The Rohingya are a Muslim ethnic group that is not recognized among the 134 official ethnicities of Myanmar. About 800,000 Rohingya reside in Myanmar today, with over 80 percent of them in the western state of Rakhine. Despite their large numbers and overwhelming evidence that the Rohingya have been in Myanmar for centuries, the government of Myanmar treats them as if they were immigrants from neighboring Bangladesh. Having been denied citizenship, the Rohingya have been left to wallow in the myriad problems resulting from statelessness, rendering them unable to marry, travel or even seek medical treatment without official permission.
Perhaps the worst part of the plight of the Rohingya is the forced relocation, resulting in an internally displaced persons (IDP) crisis. At this point, over 150,000 people are crowded into just 12 refugee camps. Conditions in the camps are deplorable and people cannot leave to seek work. The government has even been accused of purposefully denying access to humanitarian aid groups seeking to help the Rohingya while people continue to die of starvation and malnutrition every day.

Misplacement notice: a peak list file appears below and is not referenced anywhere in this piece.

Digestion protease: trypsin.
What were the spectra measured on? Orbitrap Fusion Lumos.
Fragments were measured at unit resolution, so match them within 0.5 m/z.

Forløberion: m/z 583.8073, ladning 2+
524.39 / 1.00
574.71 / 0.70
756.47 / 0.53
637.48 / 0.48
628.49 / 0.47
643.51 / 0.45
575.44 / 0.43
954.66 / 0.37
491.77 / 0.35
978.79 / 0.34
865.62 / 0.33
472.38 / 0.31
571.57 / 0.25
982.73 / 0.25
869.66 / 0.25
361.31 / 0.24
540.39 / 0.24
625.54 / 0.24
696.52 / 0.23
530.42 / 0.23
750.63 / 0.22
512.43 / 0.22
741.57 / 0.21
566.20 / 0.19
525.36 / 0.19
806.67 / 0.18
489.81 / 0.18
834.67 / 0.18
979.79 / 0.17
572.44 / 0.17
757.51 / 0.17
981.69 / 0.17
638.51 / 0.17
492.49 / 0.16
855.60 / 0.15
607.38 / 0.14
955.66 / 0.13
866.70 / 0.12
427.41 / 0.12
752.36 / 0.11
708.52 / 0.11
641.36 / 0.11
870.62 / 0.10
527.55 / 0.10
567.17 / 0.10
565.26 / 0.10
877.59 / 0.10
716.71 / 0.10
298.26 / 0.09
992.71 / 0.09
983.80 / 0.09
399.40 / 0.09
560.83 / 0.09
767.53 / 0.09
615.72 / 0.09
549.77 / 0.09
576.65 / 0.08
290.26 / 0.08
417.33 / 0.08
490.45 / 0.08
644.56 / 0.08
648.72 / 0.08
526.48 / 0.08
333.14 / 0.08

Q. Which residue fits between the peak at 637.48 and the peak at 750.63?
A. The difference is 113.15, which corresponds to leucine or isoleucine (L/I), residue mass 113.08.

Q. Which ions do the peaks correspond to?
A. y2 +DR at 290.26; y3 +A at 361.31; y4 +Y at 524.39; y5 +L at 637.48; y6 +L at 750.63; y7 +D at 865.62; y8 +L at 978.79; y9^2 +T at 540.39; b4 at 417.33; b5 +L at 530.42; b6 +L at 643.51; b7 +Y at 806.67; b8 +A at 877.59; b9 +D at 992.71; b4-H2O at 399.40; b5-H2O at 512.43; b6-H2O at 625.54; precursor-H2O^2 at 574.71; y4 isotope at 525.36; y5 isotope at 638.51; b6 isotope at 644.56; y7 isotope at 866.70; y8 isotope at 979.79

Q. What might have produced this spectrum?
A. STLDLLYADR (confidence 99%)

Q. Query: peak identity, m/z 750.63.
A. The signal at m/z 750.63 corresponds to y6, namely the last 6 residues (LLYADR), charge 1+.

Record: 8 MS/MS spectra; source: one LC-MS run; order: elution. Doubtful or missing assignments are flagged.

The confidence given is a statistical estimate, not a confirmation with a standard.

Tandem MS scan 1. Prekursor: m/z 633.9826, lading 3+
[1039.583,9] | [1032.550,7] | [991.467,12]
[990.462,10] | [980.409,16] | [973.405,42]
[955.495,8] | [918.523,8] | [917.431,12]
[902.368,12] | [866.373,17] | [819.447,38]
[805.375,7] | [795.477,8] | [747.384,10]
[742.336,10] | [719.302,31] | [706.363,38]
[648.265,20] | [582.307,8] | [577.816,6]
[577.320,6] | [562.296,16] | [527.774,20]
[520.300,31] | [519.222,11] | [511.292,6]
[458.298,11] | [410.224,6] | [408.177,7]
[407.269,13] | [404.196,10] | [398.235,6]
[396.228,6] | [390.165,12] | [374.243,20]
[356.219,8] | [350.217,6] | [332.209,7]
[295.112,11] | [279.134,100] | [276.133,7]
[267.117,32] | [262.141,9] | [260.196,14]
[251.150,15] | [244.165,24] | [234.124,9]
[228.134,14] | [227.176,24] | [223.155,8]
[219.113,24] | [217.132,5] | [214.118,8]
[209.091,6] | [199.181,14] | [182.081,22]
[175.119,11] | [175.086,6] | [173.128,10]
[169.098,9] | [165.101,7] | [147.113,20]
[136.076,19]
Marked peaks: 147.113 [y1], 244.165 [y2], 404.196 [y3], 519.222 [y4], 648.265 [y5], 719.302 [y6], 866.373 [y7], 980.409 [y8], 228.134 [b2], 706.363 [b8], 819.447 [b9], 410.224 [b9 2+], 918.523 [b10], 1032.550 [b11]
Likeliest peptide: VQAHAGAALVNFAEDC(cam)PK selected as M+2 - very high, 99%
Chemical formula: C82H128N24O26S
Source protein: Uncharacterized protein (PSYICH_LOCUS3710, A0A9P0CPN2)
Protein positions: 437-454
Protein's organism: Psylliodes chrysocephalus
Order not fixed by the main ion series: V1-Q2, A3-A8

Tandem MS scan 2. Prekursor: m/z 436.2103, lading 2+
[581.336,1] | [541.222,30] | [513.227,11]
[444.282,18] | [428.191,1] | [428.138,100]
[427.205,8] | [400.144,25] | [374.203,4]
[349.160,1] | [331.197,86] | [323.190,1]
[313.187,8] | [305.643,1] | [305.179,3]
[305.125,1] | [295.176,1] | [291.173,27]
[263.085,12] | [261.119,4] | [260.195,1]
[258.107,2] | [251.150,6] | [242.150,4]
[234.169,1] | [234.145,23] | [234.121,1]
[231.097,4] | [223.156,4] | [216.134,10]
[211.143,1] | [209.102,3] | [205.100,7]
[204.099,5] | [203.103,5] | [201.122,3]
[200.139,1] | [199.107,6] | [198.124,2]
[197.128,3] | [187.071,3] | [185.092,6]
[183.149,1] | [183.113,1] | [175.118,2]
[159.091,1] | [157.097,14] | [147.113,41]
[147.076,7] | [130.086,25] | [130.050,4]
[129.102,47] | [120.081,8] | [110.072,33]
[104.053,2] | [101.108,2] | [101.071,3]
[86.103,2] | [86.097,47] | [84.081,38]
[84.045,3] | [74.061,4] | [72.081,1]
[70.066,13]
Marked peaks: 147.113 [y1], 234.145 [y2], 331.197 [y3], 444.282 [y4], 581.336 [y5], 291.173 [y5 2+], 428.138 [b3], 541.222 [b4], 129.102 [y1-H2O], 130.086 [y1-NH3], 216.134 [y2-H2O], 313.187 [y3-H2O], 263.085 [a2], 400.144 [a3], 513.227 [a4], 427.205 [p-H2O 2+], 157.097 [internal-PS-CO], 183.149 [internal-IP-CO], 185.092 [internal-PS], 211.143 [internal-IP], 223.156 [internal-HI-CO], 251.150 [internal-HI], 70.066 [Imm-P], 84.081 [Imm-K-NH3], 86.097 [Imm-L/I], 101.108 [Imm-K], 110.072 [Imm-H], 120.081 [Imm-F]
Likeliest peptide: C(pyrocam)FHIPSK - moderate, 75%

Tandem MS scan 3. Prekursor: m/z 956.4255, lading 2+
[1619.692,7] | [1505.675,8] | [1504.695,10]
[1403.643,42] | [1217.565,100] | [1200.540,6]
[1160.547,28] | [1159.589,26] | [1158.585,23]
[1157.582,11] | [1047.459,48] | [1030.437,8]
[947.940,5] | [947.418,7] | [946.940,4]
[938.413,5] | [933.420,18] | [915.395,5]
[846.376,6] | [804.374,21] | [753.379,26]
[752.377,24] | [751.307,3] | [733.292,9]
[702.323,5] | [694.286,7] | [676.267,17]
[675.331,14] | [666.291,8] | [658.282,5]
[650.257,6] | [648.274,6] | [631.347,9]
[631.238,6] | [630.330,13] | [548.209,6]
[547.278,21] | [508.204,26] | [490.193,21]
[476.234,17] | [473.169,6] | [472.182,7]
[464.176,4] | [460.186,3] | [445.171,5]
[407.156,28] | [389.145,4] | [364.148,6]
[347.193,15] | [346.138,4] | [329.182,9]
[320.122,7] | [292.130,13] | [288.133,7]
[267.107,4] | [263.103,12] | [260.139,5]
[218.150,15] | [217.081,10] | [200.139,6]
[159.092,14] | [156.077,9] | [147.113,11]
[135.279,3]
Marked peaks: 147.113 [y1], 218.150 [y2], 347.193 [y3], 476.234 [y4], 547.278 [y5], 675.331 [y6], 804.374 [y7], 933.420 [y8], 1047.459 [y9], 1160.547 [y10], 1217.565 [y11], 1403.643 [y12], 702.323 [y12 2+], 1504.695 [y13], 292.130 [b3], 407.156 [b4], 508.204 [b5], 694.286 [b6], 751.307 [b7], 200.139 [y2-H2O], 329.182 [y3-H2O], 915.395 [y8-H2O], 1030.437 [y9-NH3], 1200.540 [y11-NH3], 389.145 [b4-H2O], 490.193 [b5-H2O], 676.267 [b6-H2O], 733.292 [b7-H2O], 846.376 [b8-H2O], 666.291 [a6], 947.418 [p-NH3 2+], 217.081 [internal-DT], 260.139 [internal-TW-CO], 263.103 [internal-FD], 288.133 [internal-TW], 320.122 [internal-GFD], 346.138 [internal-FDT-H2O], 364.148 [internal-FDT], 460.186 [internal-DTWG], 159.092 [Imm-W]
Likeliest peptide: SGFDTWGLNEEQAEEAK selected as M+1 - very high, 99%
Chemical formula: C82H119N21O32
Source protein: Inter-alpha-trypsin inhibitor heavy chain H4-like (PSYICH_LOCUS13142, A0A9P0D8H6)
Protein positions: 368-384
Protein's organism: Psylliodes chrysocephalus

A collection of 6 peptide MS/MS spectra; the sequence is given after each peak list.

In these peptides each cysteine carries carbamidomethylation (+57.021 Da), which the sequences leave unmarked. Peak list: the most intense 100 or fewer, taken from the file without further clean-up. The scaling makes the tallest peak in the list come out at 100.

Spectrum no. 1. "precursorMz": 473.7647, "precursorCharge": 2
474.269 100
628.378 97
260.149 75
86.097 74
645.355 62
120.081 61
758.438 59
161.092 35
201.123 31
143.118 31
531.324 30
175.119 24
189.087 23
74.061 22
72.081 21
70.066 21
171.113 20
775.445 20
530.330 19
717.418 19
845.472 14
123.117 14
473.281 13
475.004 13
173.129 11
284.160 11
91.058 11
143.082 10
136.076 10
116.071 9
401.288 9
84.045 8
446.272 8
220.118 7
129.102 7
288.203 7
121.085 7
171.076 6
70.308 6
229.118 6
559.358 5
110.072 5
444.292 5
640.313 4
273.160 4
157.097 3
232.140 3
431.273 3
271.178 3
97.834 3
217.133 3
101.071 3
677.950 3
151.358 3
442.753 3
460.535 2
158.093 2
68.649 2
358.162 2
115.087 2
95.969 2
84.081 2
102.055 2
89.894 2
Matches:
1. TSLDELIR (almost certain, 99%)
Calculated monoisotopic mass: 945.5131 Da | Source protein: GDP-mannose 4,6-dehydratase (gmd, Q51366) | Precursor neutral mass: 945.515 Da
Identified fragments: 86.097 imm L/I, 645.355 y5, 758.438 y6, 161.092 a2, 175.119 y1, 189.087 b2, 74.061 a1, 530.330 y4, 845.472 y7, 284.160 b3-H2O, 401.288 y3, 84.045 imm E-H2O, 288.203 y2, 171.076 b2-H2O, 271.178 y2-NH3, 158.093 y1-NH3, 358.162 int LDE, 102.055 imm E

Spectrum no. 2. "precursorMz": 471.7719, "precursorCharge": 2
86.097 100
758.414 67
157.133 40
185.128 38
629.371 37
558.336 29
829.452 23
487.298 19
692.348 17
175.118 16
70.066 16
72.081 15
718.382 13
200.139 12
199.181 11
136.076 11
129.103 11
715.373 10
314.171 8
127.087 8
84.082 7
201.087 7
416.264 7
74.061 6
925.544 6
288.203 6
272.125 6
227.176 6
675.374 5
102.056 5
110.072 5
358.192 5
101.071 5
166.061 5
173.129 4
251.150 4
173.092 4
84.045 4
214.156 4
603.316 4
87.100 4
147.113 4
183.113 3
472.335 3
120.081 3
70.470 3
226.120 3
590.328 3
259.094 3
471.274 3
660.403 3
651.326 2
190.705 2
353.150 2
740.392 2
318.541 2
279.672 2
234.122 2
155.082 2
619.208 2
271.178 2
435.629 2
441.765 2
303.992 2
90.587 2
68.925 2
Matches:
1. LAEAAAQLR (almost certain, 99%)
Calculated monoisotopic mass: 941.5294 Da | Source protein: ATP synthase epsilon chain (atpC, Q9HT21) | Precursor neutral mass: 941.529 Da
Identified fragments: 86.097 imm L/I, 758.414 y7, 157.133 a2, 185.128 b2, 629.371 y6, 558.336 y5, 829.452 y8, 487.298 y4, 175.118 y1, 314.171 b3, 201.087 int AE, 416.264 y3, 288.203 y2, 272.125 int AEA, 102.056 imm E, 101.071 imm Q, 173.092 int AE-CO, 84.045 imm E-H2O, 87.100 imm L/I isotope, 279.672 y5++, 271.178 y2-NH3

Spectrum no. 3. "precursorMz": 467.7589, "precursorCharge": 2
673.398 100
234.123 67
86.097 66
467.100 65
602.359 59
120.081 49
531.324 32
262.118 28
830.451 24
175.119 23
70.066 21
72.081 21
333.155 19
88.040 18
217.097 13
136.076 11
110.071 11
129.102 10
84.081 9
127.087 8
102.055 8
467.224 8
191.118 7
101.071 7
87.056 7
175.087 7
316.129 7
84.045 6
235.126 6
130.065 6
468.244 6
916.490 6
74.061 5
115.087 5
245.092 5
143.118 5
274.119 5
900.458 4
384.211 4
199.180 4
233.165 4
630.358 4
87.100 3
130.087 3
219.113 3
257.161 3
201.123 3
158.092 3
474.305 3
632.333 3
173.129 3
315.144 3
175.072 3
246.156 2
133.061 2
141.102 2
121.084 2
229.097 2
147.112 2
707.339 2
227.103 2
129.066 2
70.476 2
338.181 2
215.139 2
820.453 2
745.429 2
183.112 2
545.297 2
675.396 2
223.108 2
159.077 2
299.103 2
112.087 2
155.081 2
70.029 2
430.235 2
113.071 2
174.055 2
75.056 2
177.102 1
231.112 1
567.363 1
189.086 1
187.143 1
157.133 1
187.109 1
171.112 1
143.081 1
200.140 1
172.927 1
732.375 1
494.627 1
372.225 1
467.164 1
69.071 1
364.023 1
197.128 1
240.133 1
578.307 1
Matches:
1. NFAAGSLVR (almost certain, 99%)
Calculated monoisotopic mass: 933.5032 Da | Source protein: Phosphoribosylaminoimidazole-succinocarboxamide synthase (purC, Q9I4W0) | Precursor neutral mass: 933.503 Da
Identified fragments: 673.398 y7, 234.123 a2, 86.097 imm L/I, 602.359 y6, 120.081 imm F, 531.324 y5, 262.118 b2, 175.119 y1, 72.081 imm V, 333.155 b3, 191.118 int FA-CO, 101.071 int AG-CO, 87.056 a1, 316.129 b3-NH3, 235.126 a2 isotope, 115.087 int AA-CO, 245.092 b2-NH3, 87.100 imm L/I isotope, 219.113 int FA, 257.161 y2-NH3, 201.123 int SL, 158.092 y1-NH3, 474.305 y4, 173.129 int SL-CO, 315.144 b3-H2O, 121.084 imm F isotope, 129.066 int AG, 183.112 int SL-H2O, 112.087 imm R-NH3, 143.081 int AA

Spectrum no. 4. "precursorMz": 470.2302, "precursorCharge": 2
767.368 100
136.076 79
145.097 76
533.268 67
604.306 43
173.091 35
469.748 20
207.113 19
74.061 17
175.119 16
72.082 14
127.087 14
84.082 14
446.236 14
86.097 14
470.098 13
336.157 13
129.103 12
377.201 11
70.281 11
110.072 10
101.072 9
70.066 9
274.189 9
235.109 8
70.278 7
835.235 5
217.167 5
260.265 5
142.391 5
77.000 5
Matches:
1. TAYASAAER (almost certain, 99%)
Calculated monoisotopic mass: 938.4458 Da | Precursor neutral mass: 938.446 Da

Will the world finally intervene to stop this situation from getting any worse? Probably not. The only justifiable reason to intervene in matters of another sovereign state is to protect the interests of those being abused by their government. Sadly, this has meant that the international community will not even think about intervening until accusations of genocide are declared. The international community, understandably so, is hesitant to use the term ‘genocide’ without irrefutable evidence that genocide is truly taking place. Often times, this means that problems of genocide are not recognized until it is far too late.
How can you prove intent to destroy an entire minority until that minority has already been destroyed? This is a question that people must constantly work towards solving. There is no doubt that the Myanmar government mistreats the Rohingya. The United Nations even considers them one of the most persecuted minorities in the international community; however, what is happening to them does not amount to genocide — not yet, at least. For that reason, the world will continue to sit on its hands and watch this tragedy unfold.